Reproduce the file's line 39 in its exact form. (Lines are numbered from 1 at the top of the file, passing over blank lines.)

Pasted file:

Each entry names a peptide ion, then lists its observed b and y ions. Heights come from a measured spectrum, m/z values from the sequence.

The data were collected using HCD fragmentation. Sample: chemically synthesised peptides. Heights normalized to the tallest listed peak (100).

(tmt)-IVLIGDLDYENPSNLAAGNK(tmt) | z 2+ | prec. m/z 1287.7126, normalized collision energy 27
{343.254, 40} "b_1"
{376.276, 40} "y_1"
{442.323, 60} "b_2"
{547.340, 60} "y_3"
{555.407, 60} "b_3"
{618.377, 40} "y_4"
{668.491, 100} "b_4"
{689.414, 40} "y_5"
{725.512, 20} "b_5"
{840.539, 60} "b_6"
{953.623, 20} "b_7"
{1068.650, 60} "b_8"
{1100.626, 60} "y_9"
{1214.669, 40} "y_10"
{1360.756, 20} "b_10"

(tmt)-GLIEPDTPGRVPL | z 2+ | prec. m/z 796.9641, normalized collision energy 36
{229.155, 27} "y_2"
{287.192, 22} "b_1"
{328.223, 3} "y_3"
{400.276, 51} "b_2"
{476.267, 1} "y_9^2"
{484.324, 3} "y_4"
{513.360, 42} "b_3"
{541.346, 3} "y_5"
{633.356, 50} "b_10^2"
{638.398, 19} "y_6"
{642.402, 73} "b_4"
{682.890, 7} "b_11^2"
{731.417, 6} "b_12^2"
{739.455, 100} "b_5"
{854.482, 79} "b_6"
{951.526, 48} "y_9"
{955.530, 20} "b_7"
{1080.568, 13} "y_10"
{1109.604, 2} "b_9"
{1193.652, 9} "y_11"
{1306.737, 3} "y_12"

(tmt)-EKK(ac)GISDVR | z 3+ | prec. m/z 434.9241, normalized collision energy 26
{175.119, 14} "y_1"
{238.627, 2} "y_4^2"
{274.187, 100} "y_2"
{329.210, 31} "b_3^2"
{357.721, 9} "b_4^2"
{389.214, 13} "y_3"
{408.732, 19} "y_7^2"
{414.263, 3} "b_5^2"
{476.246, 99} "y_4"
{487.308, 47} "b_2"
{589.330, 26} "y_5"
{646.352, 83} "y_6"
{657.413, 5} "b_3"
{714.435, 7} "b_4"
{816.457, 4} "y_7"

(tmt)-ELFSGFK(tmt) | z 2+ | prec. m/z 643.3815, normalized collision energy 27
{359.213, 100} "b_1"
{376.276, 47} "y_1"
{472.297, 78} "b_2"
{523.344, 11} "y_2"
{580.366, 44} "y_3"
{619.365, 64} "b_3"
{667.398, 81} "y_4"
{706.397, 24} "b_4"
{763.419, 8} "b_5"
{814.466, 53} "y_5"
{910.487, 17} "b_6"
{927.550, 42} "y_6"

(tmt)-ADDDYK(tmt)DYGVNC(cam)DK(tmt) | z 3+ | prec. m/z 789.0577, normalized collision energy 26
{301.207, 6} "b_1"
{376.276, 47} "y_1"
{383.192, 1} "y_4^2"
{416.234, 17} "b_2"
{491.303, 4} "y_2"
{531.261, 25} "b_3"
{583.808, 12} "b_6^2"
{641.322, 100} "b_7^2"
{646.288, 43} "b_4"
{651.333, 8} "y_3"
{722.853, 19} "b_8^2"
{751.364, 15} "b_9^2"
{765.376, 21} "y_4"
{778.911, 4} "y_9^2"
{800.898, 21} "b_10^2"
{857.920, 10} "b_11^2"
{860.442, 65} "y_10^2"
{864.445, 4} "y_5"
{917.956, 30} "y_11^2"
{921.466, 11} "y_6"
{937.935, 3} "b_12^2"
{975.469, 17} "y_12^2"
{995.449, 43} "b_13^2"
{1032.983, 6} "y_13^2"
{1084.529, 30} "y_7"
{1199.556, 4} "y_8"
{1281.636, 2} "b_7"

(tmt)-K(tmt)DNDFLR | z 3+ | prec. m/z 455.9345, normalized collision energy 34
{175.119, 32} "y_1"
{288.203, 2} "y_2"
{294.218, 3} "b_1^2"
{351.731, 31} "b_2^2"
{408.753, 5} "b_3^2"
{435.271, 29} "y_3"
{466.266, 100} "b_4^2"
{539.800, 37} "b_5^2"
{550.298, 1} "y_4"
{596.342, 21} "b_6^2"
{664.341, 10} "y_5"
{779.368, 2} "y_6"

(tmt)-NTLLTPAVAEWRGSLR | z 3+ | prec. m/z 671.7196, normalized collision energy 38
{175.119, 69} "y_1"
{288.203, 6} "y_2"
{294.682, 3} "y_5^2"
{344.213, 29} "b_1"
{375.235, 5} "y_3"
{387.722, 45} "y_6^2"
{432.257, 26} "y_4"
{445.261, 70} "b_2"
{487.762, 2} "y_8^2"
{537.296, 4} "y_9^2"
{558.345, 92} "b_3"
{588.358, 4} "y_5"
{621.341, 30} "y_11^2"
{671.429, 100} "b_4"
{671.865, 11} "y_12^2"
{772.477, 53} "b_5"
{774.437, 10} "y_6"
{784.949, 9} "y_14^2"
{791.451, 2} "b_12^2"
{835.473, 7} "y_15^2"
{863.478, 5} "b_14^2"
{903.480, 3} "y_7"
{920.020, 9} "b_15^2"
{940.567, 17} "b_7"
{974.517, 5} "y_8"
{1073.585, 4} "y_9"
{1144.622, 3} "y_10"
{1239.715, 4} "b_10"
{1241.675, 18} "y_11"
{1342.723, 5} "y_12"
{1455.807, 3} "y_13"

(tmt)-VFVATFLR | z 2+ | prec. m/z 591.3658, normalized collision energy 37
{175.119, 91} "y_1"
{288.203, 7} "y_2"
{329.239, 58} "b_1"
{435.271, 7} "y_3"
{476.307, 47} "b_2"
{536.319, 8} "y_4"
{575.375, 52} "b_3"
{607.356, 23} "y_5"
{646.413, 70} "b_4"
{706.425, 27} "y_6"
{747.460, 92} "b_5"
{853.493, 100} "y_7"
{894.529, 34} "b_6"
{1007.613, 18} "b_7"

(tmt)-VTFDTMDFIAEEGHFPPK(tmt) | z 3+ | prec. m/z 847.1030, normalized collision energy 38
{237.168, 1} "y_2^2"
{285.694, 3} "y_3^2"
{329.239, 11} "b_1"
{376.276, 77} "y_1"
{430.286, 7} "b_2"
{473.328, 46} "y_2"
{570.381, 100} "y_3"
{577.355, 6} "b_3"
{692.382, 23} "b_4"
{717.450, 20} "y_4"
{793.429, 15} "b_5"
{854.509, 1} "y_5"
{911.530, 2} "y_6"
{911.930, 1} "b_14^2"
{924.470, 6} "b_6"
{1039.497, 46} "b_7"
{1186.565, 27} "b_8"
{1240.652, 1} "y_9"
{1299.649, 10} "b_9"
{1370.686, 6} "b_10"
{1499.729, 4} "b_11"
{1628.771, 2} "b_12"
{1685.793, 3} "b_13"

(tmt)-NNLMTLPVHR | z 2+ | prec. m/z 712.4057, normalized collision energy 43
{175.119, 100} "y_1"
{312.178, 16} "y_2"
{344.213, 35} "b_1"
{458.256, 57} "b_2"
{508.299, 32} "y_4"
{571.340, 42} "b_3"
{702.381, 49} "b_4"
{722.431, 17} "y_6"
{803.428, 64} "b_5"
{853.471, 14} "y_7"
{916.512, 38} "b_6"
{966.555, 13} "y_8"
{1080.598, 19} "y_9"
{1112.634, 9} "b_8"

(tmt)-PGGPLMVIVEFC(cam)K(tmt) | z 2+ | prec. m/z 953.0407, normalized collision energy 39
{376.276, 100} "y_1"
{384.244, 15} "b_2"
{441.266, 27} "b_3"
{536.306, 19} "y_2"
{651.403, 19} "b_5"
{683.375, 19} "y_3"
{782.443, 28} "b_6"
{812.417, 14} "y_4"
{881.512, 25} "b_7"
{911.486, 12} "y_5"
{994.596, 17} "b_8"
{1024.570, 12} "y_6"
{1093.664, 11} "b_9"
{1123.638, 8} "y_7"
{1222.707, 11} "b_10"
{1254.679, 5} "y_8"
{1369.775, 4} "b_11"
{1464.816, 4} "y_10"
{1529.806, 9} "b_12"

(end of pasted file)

{1193.652, 9} "y_11"